Wednesday, October 07, 2009

Agony of Defeat: The Damned United

Imagine Billy Martin managing the Boston Red Sox and you will have an idea how shocking it was when fiery football (soccer) coach Brian Clough was hired by his former foes Leeds United. Clough clashed with both his players and management, resulting in a brief but humiliating tenure. Yet throughout it all, Clough always has a sound-bite ready in Tom Hooper’s The Damn United (trailer here), which opens this Friday in New York.

A former player whose career was cut short by injury, Clough has very definite ideas about how the game should be played. His preference for finesse over thuggery was not shared by his Leeds predecessor and archrival, Don Revie. Clough must face a mutinous team still loyal to Revie, without his trusted assistant coach Peter Taylor, who United clearly suggests was the real football brains behind Clough telegenic smile.

United is an oddity among sports films because it hardly shows any sports, aside from a few disastrous practice scrimmages. For Clough, the battle is joined not on the playing field but in television studios and in newspaper headlines—and he’s got game.

Written by Peter Morgan of The Queen and Frost/Nixon fame, United is a very shrewd depiction of the tabloid-oriented sports media and ruthless front office politics. However, the constant flashbacks to Clough’s early days building Derby County into a contender (while stoking his resentment of the arrogant Revie) could lead to whiplash for the audience.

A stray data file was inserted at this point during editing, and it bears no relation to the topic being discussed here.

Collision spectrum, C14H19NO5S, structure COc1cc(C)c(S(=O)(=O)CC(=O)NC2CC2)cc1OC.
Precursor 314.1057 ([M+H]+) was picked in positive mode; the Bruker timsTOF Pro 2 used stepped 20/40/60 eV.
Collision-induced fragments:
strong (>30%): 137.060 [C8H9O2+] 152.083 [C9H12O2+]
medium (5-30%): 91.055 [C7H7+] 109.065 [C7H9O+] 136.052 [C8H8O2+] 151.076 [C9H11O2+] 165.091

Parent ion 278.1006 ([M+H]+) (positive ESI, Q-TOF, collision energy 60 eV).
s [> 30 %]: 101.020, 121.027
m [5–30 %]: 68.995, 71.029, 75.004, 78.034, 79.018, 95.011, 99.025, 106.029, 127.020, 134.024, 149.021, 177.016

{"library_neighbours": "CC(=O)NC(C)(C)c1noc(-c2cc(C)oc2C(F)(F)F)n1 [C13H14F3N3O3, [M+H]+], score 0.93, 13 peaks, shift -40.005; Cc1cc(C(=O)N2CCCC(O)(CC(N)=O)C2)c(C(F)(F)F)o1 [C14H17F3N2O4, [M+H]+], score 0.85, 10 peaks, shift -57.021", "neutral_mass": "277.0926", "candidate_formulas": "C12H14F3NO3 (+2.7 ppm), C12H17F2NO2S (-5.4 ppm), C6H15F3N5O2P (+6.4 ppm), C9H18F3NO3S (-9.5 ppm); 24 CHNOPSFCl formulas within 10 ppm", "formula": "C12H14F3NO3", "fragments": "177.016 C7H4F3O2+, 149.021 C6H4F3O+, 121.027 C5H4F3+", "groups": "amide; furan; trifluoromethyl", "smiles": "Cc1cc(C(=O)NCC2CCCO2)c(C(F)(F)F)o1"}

Frequent Morgan collaborator David Sheen, whose past roles include Tony Blair and David Frost, again plays a public figure that lives and dies by the media. He delivers Clough’s signature self-aggrandizing quips (“I certainly wouldn’t say I’m the best manager in the business, but I’m in the top one”) with cheeky charm without sounding irredeemably egotistical. Timothy Spall, a familiar face from many Mike Leigh films, nicely counterbalances him as the salt-of-the-Earth Taylor. However, the balance of the supporting cast comes across as relatively undistinguished sporting film stock figures.

United perfectly recreates the drabness and peculiarly 1970’s ugliness of depressed industrial Britain—exactly the sort of environment that often relies on the local sports club for vicarious fulfillment. However, perhaps due to its divided narrative or its deliberate decision to focus on one episode of futility from Clough’s otherwise storied career, United runs out of steam before delivering the promised knock-out punch. Sheen’s Clough is definitely an entertaining figure to spend time with, but Morgan’s screenplay does not have as much zip as his previous work. It opens Friday (10/9) at the Regal Union Square 14.